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Smoggie-PM Volunteers Update

Back in April, I and uRADMonitor shipped 5 Smoggie-PM to 5 volunteers in order to help them raise awareness but also to investigate what people breathe in other parts of the world, like in Belgium, Uganda, Azerbaijan, the USA, and Spain. Unfortunately, the US volunteer doesn’t respond to my emails and he hasn’t set the monitor up yet. I hope he is fine and covid-19 or any other possible problem hasn’t affected him.

In this article, I will analyze the data from two of the locations in order to determine the Air Quality (AQ) and get some conclusions that will help my volunteers. Here are some of the photos the volunteers have sent me.

It is always recommended to place the AQ monitors under the shade as sunlight can increase the internal temperature and consequentially the measurements of temperature and humidity will be incorrect.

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Review: AirAssure an Indoor AQ Monitor by TSI

Someone may ask what more they can offer to an already saturated market of air quality monitors. The answer is simple: Experience! TSI Incorporated is a USA-based company with more than 60 years of experience and knowledge thanks to the 1000 researchers and engineers that work for the company worldwide. They hold more than 50 patents.

Recently, TSI released the AirAssure which is an IoT-enabled Indoor Air Quality Monitor (AQM) designed specifically for buildings that really need to have an in-depth and accurate view of the indoor air quality. The monitor comes in two versions the 4-gas and 6-gas variation. I am going to review the 4-gas AirAssure IAQM that comes with a Formaldehyde, Carbon Monoxide, Carbon Dioxide, and Total Volatile Organic Compounds sensors. Apart from the 4 or 6 gas sensors configurations, all versions come with a particulate matter sensor and a temperature/humidity/barometric pressure sensor. Also, a new CO2 and VOC model will be released this autumn.

Technical Specs 4-Gas AirAssure

  • Formaldehyde (CH₂O)
  • Carbon Monoxide (CO)
  • Carbon Dioxide (CO2)
  • Total Volatile Organic Compounds (tVOC)
  • Particulate matter (PM)
  • Temperature, Relative humidity and Barometric pressure
  • Universal USB-A Power Adapter
  • USB-A to USB-C Cable
  • USB-C port
  • Included 32GB Removable micro-SD
  • 24 VAC Terminal Connector
  • Colour LED Lights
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Report: Air Quality Results from my 4000 km Road Trip – I was surprised by the PM2.5 concentrations

In August 2021 (summer in Northern Hemisphere), I travelled from Spain to Greece in order to visit my parents as I hadn’t see them for a long time due to the pandemic. I visited 10 countries and I evaluated the air quality with a portable air quality monitor (Atmotube PRO) but as well as the behavior of the people in these countries as they tend to have different customs when it comes to cooking or transporting around the cities.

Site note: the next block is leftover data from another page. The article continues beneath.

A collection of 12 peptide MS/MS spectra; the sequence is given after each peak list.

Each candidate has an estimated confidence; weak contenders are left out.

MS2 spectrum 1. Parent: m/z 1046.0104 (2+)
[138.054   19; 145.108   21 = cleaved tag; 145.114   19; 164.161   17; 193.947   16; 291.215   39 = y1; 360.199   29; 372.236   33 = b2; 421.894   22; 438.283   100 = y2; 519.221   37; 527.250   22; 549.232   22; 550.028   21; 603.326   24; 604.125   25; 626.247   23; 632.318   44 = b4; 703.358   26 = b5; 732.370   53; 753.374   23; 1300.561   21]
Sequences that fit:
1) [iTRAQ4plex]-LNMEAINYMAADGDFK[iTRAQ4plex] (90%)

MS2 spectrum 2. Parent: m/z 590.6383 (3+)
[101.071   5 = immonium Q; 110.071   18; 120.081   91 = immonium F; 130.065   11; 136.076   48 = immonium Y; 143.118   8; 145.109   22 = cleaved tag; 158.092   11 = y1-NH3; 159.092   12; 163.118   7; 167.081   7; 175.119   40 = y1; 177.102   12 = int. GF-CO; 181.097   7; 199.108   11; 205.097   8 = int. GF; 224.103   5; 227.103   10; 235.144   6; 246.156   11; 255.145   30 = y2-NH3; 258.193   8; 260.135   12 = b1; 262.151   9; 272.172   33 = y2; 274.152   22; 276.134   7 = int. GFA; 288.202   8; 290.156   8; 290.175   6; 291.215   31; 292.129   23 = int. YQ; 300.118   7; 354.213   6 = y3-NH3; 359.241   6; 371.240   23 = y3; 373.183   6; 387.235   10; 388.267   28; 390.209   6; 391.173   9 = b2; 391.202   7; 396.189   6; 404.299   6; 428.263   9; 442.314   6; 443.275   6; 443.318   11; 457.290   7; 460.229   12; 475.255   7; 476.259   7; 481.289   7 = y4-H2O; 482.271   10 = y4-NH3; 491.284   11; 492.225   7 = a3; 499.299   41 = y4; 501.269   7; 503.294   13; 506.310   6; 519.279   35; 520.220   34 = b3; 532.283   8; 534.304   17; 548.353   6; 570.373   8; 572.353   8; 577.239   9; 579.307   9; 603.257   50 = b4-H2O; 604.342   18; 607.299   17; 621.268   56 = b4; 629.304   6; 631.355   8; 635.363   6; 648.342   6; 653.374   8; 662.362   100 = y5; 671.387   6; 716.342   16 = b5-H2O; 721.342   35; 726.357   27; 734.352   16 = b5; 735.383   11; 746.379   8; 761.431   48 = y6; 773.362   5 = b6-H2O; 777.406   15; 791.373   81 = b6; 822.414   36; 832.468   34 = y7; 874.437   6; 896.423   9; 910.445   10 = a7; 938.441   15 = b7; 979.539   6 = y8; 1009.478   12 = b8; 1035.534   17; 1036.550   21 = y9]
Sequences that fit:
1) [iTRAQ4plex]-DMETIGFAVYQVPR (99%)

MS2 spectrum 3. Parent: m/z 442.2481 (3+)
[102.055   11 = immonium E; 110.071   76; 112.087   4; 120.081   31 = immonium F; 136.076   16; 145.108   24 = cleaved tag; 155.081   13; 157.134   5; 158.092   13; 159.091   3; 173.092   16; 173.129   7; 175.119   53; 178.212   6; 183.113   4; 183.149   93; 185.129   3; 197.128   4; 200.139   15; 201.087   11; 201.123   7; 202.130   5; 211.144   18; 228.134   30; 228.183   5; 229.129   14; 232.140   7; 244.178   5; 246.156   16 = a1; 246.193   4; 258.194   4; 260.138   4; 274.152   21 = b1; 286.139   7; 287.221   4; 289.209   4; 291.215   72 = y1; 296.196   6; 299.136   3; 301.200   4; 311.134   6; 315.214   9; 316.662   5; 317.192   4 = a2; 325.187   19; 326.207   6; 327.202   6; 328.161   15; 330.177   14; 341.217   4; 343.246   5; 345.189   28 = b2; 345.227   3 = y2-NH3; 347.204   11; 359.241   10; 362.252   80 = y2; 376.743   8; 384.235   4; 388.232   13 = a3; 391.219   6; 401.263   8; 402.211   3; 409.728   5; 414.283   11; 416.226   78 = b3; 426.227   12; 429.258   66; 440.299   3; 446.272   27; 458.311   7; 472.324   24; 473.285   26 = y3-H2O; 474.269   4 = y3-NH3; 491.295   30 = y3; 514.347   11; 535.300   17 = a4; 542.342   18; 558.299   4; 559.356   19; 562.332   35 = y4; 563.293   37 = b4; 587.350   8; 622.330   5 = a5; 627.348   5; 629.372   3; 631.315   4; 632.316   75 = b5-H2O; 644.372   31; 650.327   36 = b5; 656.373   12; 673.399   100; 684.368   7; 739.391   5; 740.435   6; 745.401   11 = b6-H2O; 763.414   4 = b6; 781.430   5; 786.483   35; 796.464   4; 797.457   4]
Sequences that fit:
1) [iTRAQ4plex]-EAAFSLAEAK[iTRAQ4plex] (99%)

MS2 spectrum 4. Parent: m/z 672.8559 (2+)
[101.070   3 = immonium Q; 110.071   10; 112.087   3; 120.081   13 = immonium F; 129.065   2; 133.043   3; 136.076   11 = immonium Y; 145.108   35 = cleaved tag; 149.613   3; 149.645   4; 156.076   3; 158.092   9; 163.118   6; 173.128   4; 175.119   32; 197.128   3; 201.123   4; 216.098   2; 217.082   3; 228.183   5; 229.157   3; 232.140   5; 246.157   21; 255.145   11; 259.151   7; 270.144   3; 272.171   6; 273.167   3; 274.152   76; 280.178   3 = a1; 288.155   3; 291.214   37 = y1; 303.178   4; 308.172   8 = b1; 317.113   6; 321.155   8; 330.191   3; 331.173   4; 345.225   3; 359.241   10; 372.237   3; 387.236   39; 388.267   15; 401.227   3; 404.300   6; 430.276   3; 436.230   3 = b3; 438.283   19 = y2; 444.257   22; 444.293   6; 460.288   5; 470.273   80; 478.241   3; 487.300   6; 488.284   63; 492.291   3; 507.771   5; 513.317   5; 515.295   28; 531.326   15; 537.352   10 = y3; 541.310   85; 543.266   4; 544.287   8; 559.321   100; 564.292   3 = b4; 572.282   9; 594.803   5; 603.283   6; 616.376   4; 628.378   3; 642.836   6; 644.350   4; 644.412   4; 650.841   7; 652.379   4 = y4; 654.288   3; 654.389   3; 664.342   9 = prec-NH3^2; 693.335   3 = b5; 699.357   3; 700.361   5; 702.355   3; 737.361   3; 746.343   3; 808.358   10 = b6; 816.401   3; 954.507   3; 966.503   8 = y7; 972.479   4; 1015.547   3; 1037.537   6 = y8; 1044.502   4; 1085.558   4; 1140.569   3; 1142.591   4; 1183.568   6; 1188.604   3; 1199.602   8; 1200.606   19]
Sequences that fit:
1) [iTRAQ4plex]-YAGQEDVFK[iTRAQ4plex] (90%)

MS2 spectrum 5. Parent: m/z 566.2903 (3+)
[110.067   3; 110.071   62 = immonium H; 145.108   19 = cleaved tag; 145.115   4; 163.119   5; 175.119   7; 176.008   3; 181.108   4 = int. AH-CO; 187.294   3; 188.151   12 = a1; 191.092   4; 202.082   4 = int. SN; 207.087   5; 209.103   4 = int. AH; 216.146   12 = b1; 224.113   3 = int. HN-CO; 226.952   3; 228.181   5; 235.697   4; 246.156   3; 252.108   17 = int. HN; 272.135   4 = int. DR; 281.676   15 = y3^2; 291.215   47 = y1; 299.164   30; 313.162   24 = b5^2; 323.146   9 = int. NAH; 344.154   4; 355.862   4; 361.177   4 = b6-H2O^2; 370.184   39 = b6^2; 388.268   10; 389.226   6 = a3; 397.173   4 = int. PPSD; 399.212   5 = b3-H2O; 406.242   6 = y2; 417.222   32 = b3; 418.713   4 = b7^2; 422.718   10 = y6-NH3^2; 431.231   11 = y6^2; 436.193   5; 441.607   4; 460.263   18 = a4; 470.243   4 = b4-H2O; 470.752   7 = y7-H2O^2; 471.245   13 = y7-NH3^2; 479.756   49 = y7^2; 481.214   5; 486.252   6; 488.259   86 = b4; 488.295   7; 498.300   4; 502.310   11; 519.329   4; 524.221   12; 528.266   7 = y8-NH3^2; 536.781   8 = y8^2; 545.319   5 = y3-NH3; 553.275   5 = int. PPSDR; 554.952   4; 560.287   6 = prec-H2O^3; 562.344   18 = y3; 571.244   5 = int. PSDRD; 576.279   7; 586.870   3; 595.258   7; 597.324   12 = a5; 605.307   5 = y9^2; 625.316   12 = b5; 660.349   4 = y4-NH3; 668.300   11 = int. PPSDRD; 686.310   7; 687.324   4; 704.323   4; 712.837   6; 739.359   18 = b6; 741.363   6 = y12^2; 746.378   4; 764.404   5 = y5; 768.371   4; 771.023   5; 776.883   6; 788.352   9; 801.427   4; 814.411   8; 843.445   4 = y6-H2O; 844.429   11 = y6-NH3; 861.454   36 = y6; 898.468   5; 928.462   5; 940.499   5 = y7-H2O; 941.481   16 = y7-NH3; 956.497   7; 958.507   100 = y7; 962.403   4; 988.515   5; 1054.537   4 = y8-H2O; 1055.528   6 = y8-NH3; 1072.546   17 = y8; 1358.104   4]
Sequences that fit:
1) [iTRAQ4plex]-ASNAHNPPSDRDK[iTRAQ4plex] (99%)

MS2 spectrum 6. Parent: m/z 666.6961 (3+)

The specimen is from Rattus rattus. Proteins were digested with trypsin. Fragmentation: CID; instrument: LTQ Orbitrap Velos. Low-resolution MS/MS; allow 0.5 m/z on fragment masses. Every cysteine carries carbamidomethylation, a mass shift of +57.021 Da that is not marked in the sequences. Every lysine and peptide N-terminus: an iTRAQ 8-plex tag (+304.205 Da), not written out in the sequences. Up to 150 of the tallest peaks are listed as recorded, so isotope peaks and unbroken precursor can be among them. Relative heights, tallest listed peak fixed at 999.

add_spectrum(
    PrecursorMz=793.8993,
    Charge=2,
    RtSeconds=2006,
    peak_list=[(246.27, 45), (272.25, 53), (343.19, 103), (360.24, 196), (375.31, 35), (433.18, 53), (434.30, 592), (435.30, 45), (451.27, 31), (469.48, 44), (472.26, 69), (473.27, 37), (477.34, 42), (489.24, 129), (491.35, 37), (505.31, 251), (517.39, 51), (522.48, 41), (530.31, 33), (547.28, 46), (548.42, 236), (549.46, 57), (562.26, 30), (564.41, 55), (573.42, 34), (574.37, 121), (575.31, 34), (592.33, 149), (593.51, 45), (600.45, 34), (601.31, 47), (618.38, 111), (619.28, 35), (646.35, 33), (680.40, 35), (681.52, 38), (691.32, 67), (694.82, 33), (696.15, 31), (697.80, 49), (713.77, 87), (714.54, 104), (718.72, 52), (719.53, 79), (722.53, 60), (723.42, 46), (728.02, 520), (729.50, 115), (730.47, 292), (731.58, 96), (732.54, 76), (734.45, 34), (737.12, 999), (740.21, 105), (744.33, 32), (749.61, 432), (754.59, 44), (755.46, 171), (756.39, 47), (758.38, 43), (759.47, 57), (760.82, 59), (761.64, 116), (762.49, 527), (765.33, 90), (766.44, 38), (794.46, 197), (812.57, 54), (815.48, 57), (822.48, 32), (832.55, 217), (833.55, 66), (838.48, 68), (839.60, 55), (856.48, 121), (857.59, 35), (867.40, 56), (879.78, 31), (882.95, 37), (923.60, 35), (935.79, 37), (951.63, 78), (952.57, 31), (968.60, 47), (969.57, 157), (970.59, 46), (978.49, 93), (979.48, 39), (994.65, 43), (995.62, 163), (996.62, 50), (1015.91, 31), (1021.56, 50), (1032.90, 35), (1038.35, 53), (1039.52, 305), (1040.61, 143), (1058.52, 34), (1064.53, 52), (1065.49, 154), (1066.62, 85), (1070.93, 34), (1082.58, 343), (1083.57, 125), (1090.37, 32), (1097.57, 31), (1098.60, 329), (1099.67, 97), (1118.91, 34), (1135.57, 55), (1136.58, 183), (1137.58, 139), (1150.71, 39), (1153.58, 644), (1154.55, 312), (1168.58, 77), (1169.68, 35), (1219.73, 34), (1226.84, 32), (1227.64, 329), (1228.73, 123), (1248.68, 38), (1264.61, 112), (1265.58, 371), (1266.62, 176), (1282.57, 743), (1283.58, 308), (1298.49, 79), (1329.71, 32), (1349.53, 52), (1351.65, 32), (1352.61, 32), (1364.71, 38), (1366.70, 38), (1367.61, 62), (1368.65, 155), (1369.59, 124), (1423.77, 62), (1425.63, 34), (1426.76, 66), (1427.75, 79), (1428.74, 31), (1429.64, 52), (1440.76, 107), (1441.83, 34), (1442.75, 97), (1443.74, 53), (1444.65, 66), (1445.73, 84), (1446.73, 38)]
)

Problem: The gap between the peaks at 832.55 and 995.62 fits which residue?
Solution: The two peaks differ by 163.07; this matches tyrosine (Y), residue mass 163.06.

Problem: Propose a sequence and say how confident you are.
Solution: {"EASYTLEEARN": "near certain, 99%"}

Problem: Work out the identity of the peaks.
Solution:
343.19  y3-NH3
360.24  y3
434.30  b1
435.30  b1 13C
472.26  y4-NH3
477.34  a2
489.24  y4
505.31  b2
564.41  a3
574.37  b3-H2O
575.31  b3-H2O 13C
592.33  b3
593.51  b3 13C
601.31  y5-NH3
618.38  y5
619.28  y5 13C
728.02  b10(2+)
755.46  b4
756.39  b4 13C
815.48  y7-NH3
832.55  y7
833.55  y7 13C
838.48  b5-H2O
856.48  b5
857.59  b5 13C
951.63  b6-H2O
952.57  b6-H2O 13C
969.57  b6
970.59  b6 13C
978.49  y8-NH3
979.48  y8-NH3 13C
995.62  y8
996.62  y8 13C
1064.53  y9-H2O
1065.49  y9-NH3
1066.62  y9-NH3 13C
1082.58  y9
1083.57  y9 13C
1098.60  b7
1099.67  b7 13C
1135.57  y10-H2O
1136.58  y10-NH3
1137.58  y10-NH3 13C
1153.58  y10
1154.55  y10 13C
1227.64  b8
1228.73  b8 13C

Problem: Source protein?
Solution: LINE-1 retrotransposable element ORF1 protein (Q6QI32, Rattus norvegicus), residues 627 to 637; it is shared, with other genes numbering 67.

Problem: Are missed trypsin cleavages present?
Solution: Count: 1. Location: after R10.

This evaluation is very narrow because of the fact that I didn’t stay longer than a day or two in each city so take it with a pinch of salt. Also, the climatological conditions were entangled to the summer month of August and high temperatures were expected in the Mediterranean coastline. Wildfires are more likely to occur during the dry month of August and indeed I witnessed a few in the Balkans.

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Back Indoors – Indoor Air Quality is still a thing, here is why!

Autumn and Winter are almost here for the Northern Hemisphere which means a vast majority of the population is going to leave terraces and other open outdoor spaces for indoor spaces (offices, classrooms, homes, indoor restaurants, etc). Covid-19 is still present, but most importantly, we are going to breathe lots of indoor air. We need to take control of the air we breathe as indoors is much easier to diminish the quantity of pollutants we inhale than been outside.

Covid-19 has ruined the lives of many people, personally, I believe that it is very easy to combat the spread of the virus in enclosed spaces, but we need to follow the rules of proper ventilation and purification combined. Scientists have developed various kinds of technologies that can capture pollutants and pathogens. I don’t want to focus very much on the pandemic rather than how important is to breathe clean and fresh air indoors for so many other reasons.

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What to do when a wildfire is headed your way?

Wildfires: some say that we have to learn to live with them, some say that we need to stay indoors and close doors, windows, and ventilation systems until the plumes of smoke settle down, but in reality, we have to do something else, I will elaborate on that in a flaming hot minute!

Wildfires are very dangerous and destructive for many reasons. When I read on the news that a new fire started even in the most remote location in the world, I take a deep breath because it can happen to anyone and everywhere. It has happened to my parents’ house, and a vast feeling of impotency takes your whole body. In most cases, we worry about the destructiveness, but it is more than that.

Wildfires can occur naturally but unfortunately in most cases, they are byproducts of unconscious anthropogenic behaviour because we leave trash everywhere. Glass bottles that work as magnifying glass under the hot summer sunlight, cigarette buds, fireworks, BBQs are some of the common reasons wildfires start.

Not many people know this but wildfires create new wildfires through pyrocumulus clouds which basically are the cloud plumes that are electrically charged, as a result, lightning bolts come out of the pyrocumulus clouds which light new fires a few kilometers away. Firefighters have a hard time controlling multiple fronts and those kinds of fronts are unpredictably created.

Source: latimes.com